US5255224 *Dec 18, 1991Oct 19, 1993International Business Machines CorporationBoosted drive system for master/local word line memory architecture
US5398207 *May 28, 1993Mar 14, 1995Kabushiki Kaisha ToshibaMOS random access memory device with an internal voltage-down converting transistor
US6128242 *Feb 26, 1998Oct 3, 2000Kabushiki Kaisha ToshibaPower supply circuit and semiconductor memory device having the same
US6137732 *May 17, 1999Oct 24, 2000Nec CorporationSemiconductor memory device having voltage boosting circuit
Referenced by
Citing PatentFiling datePublication dateApplicantTitle
US7457160 *Dec 8, 2006Nov 25, 2008Samsung Electronics Co., Ltd.Methods of applying read voltages in NAND flash memory arrays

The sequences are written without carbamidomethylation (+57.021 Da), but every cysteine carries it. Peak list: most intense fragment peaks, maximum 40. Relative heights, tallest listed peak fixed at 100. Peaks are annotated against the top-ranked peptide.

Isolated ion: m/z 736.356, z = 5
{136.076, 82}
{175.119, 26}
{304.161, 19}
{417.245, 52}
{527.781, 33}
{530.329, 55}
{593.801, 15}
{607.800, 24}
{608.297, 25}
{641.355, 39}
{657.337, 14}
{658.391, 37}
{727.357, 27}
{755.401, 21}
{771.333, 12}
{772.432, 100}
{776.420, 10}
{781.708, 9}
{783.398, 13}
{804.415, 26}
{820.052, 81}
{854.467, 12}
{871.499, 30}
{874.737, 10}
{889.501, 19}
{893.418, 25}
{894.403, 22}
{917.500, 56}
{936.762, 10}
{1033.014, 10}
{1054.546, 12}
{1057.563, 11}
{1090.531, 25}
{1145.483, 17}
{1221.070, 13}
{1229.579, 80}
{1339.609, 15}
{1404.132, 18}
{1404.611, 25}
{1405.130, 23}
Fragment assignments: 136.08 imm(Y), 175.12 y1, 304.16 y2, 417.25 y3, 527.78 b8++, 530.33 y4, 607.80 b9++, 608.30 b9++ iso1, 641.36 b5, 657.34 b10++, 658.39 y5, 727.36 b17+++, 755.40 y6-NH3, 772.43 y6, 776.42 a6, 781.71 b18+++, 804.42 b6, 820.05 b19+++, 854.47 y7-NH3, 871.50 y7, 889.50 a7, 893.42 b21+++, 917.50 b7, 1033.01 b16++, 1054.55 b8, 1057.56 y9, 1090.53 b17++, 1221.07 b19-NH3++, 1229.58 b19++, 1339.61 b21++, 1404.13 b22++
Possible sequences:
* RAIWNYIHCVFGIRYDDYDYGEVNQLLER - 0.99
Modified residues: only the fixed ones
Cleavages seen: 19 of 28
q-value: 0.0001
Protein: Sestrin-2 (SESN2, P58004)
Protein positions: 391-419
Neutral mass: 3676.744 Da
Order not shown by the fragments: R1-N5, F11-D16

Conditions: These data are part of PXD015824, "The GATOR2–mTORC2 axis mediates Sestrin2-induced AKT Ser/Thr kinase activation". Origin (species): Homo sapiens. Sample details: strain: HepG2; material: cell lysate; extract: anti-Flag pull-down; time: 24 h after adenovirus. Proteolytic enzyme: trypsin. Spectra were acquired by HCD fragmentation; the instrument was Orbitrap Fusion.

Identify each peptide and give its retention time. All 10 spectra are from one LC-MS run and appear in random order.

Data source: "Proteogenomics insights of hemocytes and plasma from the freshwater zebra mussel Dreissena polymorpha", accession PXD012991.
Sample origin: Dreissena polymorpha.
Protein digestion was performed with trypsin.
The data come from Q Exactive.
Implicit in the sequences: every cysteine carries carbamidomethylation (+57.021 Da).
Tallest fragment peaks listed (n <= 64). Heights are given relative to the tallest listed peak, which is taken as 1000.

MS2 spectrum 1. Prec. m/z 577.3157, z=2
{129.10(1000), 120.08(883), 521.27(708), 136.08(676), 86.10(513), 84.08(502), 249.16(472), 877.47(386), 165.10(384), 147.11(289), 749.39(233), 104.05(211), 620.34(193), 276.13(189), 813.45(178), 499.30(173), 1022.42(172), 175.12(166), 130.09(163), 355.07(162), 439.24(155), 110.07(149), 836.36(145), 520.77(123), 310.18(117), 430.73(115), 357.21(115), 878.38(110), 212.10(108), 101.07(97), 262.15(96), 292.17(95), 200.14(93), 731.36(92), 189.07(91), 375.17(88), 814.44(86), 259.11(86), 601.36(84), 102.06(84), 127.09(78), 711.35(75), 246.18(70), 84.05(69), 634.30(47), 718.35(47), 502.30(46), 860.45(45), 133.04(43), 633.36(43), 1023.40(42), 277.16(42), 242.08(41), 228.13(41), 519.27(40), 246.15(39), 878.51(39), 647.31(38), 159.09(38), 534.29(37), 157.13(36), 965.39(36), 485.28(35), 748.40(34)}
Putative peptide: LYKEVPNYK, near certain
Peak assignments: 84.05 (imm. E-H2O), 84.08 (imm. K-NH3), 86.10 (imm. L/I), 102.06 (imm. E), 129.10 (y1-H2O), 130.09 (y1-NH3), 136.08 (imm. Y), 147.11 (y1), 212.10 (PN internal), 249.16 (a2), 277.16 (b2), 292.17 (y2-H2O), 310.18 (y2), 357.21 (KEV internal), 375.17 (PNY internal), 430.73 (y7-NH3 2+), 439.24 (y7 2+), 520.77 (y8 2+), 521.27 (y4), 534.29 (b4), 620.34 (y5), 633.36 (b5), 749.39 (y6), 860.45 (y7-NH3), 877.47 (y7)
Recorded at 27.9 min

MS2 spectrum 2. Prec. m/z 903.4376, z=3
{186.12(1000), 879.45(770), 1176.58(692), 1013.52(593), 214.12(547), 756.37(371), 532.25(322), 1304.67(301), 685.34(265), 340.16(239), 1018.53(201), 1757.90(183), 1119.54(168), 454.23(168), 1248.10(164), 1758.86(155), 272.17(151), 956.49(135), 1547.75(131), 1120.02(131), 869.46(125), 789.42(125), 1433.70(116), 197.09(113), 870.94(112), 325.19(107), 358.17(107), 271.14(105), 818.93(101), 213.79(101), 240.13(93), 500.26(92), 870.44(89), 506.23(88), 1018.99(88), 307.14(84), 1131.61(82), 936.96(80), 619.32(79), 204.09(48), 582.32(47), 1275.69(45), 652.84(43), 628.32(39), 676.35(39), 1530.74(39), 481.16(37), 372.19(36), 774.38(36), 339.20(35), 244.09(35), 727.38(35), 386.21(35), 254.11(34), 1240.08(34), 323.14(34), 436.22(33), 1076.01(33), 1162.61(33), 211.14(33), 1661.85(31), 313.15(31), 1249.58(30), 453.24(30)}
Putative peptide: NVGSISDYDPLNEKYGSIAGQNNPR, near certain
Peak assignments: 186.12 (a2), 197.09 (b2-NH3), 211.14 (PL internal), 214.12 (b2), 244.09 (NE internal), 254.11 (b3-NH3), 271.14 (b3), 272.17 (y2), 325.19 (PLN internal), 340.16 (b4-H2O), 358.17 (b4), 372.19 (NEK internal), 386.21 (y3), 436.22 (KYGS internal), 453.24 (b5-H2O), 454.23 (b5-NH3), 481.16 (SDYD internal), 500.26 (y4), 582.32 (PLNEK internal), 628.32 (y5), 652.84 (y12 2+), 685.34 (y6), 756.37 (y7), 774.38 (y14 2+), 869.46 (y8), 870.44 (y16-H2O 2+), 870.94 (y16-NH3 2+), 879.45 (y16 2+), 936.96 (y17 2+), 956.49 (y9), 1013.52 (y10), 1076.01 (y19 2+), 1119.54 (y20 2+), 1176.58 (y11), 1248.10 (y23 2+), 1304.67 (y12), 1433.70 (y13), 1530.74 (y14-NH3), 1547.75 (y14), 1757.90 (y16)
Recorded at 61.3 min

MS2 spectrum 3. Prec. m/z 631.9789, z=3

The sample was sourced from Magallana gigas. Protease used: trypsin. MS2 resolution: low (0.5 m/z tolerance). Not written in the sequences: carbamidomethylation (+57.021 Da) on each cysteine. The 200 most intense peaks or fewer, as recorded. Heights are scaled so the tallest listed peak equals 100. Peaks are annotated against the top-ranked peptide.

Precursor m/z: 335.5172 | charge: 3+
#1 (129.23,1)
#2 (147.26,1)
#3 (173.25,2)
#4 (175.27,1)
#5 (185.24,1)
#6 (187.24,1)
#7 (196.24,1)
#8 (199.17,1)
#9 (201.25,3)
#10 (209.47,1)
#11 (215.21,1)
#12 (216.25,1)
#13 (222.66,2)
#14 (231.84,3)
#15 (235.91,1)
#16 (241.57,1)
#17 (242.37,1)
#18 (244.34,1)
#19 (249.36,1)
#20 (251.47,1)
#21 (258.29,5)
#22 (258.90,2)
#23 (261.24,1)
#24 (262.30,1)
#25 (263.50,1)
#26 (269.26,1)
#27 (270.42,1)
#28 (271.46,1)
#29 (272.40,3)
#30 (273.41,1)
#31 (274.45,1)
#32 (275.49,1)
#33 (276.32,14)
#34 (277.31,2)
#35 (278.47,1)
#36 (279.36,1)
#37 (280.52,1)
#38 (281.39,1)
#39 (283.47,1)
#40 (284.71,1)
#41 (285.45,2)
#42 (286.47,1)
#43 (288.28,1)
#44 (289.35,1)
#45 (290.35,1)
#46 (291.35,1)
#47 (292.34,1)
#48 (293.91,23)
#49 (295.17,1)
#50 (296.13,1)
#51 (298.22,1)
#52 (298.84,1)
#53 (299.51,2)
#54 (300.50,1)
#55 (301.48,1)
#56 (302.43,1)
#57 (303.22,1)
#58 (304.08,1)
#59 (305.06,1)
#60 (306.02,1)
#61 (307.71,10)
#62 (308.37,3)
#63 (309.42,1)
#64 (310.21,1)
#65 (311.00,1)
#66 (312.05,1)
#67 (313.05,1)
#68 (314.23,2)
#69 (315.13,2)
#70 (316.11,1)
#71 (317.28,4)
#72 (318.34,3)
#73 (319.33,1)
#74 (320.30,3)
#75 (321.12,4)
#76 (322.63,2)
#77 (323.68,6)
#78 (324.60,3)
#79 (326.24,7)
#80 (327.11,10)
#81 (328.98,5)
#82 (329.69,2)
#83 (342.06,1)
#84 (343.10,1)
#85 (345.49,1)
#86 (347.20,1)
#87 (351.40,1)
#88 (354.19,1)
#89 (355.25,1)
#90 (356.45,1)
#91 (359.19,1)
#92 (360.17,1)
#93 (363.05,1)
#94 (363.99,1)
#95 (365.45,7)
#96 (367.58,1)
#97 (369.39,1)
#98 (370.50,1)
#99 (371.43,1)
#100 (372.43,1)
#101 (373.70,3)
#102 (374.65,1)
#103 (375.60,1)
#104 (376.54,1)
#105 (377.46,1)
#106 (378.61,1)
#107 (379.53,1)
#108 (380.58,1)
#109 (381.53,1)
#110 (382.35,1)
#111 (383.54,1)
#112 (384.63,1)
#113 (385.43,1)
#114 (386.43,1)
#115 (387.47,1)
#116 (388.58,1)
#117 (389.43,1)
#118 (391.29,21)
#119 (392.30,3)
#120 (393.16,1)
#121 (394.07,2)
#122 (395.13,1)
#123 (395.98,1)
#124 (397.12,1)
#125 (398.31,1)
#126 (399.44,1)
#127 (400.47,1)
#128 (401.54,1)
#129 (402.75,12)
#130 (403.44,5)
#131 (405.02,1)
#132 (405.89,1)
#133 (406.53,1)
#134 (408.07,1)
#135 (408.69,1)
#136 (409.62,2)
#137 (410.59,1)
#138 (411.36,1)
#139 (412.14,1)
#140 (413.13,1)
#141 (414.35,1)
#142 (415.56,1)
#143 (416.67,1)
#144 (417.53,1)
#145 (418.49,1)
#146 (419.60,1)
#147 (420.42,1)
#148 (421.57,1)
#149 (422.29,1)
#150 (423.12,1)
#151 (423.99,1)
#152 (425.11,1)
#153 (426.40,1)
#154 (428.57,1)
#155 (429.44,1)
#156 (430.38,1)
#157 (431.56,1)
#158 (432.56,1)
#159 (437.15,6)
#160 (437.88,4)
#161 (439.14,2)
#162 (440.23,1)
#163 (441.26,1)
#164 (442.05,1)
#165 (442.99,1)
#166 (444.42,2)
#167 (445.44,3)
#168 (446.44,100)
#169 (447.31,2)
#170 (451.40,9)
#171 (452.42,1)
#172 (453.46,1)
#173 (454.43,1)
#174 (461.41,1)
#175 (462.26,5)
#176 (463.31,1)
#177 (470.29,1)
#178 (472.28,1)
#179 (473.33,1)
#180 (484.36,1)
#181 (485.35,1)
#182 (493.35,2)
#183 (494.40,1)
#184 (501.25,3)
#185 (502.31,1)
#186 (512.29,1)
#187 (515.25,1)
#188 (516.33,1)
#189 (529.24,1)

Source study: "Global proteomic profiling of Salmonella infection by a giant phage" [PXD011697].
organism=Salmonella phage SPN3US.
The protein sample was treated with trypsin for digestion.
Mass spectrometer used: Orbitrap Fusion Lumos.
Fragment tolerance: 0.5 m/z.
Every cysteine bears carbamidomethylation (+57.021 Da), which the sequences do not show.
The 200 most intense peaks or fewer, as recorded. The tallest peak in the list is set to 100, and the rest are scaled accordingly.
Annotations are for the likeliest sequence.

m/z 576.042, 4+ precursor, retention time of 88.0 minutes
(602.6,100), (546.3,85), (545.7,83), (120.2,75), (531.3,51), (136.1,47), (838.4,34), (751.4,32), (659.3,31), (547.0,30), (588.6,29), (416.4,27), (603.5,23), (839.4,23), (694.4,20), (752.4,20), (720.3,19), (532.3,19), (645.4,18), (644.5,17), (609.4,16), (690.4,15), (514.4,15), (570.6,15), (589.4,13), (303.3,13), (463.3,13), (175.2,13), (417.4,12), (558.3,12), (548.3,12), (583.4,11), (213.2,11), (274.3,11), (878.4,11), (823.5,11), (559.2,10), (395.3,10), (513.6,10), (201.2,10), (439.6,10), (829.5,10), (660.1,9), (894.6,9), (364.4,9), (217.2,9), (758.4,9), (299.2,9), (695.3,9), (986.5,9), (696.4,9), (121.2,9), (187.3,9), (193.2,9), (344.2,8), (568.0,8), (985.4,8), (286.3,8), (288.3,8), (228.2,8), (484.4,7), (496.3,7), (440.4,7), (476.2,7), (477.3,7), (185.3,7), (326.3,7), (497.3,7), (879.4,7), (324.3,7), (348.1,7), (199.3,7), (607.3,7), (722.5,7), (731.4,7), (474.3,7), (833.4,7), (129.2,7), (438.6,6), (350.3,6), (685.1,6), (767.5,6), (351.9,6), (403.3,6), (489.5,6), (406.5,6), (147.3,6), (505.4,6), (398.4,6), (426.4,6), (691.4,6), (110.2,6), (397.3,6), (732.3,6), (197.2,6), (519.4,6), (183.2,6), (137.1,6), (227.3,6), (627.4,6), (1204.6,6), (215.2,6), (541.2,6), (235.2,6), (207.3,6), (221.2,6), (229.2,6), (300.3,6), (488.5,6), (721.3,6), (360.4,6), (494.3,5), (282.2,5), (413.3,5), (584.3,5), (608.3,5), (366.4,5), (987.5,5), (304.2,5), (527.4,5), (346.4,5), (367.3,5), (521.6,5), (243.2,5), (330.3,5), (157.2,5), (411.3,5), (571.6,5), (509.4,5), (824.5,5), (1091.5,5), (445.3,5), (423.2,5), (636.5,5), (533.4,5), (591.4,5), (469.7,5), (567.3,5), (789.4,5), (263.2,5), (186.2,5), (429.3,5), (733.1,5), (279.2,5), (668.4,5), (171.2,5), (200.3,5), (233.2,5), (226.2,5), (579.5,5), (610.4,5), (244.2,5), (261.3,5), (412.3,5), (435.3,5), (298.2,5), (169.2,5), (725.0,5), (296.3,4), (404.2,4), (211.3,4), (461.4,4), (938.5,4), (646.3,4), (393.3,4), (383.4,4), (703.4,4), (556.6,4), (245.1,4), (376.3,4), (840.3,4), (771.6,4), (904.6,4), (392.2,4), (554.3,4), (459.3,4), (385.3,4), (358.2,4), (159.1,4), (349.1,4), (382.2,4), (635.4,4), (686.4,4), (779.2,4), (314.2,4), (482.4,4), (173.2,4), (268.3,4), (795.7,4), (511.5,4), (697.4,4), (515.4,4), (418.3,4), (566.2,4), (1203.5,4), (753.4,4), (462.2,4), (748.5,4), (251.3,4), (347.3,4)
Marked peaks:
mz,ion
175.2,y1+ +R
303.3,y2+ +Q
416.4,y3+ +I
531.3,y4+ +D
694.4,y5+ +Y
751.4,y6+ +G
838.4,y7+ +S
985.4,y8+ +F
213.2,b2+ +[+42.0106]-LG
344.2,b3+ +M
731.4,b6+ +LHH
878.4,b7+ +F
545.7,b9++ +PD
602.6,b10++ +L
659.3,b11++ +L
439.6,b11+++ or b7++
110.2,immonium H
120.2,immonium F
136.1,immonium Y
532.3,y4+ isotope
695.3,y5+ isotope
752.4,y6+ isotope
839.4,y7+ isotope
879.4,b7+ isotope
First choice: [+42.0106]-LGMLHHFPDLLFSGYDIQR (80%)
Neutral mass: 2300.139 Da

US7656714 *Nov 2, 2005Feb 2, 2010Samsung Electronics Co., Ltd.Bitline bias circuit and nor flash memory device including the bitline bias circuit
Classifications
U.S. Classification365/189.09, 365/230.06
International ClassificationG11C16/30, G11C16/08, G11C8/08
Cooperative ClassificationG11C8/08, G11C16/08, G11C16/30
European ClassificationG11C8/08, G11C16/30, G11C16/08
Legal Events
DateCodeEventDescription
Nov 15, 2005FPExpired due to failure to pay maintenance fee
Effective date: 20050918
Sep 19, 2005LAPSLapse for failure to pay maintenance fees
Apr 6, 2005REMIMaintenance fee reminder mailed
May 28, 2002CCCertificate of correction
Jul 3, 2000ASAssignment
Owner name: ADVANCED MICRO DEVICES, INC., CALIFORNIA
Free format text: ASSIGNMENT OF ASSIGNORS INTEREST;ASSIGNORS:LE, BINH Q.;CHEN, PAU-LING;REEL/FRAME:010992/0496
Effective date: 20000627
Owner name: ADVANCED MICRO DEVICES, INC. ONE AMD PLACE SUNNYVA